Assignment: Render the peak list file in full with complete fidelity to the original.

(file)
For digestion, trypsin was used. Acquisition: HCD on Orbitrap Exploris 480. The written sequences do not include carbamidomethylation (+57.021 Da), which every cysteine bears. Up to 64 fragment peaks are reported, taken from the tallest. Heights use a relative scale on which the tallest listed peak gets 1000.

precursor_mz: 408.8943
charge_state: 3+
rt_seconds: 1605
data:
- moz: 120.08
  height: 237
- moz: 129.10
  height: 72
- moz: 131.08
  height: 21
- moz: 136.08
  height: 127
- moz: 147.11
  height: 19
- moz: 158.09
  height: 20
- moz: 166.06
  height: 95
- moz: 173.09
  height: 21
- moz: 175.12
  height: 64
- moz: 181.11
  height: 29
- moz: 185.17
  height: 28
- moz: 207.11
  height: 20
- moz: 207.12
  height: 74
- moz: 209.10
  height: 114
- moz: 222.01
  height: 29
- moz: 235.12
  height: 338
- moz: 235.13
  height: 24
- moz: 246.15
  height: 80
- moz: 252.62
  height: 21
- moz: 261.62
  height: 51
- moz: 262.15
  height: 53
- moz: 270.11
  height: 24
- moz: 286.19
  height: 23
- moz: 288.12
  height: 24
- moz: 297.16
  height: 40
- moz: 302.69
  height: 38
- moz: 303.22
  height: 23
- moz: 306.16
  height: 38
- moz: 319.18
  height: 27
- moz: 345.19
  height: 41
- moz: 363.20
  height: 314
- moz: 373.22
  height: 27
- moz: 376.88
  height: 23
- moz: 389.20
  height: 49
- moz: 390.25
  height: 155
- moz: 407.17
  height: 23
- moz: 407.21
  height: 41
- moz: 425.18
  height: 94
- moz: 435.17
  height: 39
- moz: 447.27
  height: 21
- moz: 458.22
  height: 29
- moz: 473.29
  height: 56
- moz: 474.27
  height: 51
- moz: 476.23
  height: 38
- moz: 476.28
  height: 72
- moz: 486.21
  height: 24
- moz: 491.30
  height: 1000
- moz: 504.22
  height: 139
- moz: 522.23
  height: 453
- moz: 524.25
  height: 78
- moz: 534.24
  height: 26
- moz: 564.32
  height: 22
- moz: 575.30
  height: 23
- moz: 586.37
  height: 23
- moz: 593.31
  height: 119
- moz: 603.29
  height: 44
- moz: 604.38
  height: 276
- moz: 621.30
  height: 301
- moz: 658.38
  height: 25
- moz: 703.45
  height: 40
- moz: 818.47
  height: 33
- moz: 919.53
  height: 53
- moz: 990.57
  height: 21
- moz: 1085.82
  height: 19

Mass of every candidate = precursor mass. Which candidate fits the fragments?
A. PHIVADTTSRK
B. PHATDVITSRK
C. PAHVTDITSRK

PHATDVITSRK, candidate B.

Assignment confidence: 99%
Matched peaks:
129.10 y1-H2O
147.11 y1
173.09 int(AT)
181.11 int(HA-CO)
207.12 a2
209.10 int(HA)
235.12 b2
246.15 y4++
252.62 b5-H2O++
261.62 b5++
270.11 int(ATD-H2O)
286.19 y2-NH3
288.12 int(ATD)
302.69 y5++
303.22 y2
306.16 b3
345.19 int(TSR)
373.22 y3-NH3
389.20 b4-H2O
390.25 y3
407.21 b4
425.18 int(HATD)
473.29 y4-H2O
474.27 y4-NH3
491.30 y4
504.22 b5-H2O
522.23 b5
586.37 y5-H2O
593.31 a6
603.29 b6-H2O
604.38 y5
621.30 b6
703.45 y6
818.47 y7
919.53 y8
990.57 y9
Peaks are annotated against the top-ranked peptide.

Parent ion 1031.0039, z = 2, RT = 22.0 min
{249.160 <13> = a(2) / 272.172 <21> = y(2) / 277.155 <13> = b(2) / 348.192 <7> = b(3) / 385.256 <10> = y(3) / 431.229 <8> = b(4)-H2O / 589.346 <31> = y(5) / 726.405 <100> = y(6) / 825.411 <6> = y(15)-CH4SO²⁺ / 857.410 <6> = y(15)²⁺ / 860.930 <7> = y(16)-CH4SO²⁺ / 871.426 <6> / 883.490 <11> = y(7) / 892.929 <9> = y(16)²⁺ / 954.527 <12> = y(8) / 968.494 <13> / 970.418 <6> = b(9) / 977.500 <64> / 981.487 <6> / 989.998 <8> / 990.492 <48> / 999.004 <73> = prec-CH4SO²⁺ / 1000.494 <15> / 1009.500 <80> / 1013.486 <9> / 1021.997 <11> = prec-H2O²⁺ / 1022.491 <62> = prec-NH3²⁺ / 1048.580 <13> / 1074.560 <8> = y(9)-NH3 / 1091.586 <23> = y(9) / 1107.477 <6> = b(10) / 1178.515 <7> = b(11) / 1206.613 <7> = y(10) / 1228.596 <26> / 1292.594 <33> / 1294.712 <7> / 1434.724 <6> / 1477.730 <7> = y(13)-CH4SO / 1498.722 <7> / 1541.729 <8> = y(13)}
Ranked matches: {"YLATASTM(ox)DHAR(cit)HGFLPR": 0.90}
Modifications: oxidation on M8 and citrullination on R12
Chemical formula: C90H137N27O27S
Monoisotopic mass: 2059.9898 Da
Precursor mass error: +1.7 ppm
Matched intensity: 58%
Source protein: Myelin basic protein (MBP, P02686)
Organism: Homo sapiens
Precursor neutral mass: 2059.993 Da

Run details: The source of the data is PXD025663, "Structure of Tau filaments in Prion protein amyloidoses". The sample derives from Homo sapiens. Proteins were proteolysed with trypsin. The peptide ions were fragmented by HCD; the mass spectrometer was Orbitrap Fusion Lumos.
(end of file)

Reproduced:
For digestion, trypsin was used. Acquisition: HCD on Orbitrap Exploris 480. The written sequences do not include carbamidomethylation (+57.021 Da), which every cysteine bears. Up to 64 fragment peaks are reported, taken from the tallest. Heights use a relative scale on which the tallest listed peak gets 1000.

precursor_mz: 408.8943
charge_state: 3+
rt_seconds: 1605
data:
- moz: 120.08
  height: 237
- moz: 129.10
  height: 72
- moz: 131.08
  height: 21
- moz: 136.08
  height: 127
- moz: 147.11
  height: 19
- moz: 158.09
  height: 20
- moz: 166.06
  height: 95
- moz: 173.09
  height: 21
- moz: 175.12
  height: 64
- moz: 181.11
  height: 29
- moz: 185.17
  height: 28
- moz: 207.11
  height: 20
- moz: 207.12
  height: 74
- moz: 209.10
  height: 114
- moz: 222.01
  height: 29
- moz: 235.12
  height: 338
- moz: 235.13
  height: 24
- moz: 246.15
  height: 80
- moz: 252.62
  height: 21
- moz: 261.62
  height: 51
- moz: 262.15
  height: 53
- moz: 270.11
  height: 24
- moz: 286.19
  height: 23
- moz: 288.12
  height: 24
- moz: 297.16
  height: 40
- moz: 302.69
  height: 38
- moz: 303.22
  height: 23
- moz: 306.16
  height: 38
- moz: 319.18
  height: 27
- moz: 345.19
  height: 41
- moz: 363.20
  height: 314
- moz: 373.22
  height: 27
- moz: 376.88
  height: 23
- moz: 389.20
  height: 49
- moz: 390.25
  height: 155
- moz: 407.17
  height: 23
- moz: 407.21
  height: 41
- moz: 425.18
  height: 94
- moz: 435.17
  height: 39
- moz: 447.27
  height: 21
- moz: 458.22
  height: 29
- moz: 473.29
  height: 56
- moz: 474.27
  height: 51
- moz: 476.23
  height: 38
- moz: 476.28
  height: 72
- moz: 486.21
  height: 24
- moz: 491.30
  height: 1000
- moz: 504.22
  height: 139
- moz: 522.23
  height: 453
- moz: 524.25
  height: 78
- moz: 534.24
  height: 26
- moz: 564.32
  height: 22
- moz: 575.30
  height: 23
- moz: 586.37
  height: 23
- moz: 593.31
  height: 119
- moz: 603.29
  height: 44
- moz: 604.38
  height: 276
- moz: 621.30
  height: 301
- moz: 658.38
  height: 25
- moz: 703.45
  height: 40
- moz: 818.47
  height: 33
- moz: 919.53
  height: 53
- moz: 990.57
  height: 21
- moz: 1085.82
  height: 19

Mass of every candidate = precursor mass. Which candidate fits the fragments?
A. PHIVADTTSRK
B. PHATDVITSRK
C. PAHVTDITSRK

PHATDVITSRK, candidate B.

Assignment confidence: 99%
Matched peaks:
129.10 y1-H2O
147.11 y1
173.09 int(AT)
181.11 int(HA-CO)
207.12 a2
209.10 int(HA)
235.12 b2
246.15 y4++
252.62 b5-H2O++
261.62 b5++
270.11 int(ATD-H2O)
286.19 y2-NH3
288.12 int(ATD)
302.69 y5++
303.22 y2
306.16 b3
345.19 int(TSR)
373.22 y3-NH3
389.20 b4-H2O
390.25 y3
407.21 b4
425.18 int(HATD)
473.29 y4-H2O
474.27 y4-NH3
491.30 y4
504.22 b5-H2O
522.23 b5
586.37 y5-H2O
593.31 a6
603.29 b6-H2O
604.38 y5
621.30 b6
703.45 y6
818.47 y7
919.53 y8
990.57 y9
Peaks are annotated against the top-ranked peptide.

Parent ion 1031.0039, z = 2, RT = 22.0 min
{249.160 <13> = a(2) / 272.172 <21> = y(2) / 277.155 <13> = b(2) / 348.192 <7> = b(3) / 385.256 <10> = y(3) / 431.229 <8> = b(4)-H2O / 589.346 <31> = y(5) / 726.405 <100> = y(6) / 825.411 <6> = y(15)-CH4SO²⁺ / 857.410 <6> = y(15)²⁺ / 860.930 <7> = y(16)-CH4SO²⁺ / 871.426 <6> / 883.490 <11> = y(7) / 892.929 <9> = y(16)²⁺ / 954.527 <12> = y(8) / 968.494 <13> / 970.418 <6> = b(9) / 977.500 <64> / 981.487 <6> / 989.998 <8> / 990.492 <48> / 999.004 <73> = prec-CH4SO²⁺ / 1000.494 <15> / 1009.500 <80> / 1013.486 <9> / 1021.997 <11> = prec-H2O²⁺ / 1022.491 <62> = prec-NH3²⁺ / 1048.580 <13> / 1074.560 <8> = y(9)-NH3 / 1091.586 <23> = y(9) / 1107.477 <6> = b(10) / 1178.515 <7> = b(11) / 1206.613 <7> = y(10) / 1228.596 <26> / 1292.594 <33> / 1294.712 <7> / 1434.724 <6> / 1477.730 <7> = y(13)-CH4SO / 1498.722 <7> / 1541.729 <8> = y(13)}
Ranked matches: {"YLATASTM(ox)DHAR(cit)HGFLPR": 0.90}
Modifications: oxidation on M8 and citrullination on R12
Chemical formula: C90H137N27O27S
Monoisotopic mass: 2059.9898 Da
Precursor mass error: +1.7 ppm
Matched intensity: 58%
Source protein: Myelin basic protein (MBP, P02686)
Organism: Homo sapiens
Precursor neutral mass: 2059.993 Da

Run details: The source of the data is PXD025663, "Structure of Tau filaments in Prion protein amyloidoses". The sample derives from Homo sapiens. Proteins were proteolysed with trypsin. The peptide ions were fragmented by HCD; the mass spectrometer was Orbitrap Fusion Lumos.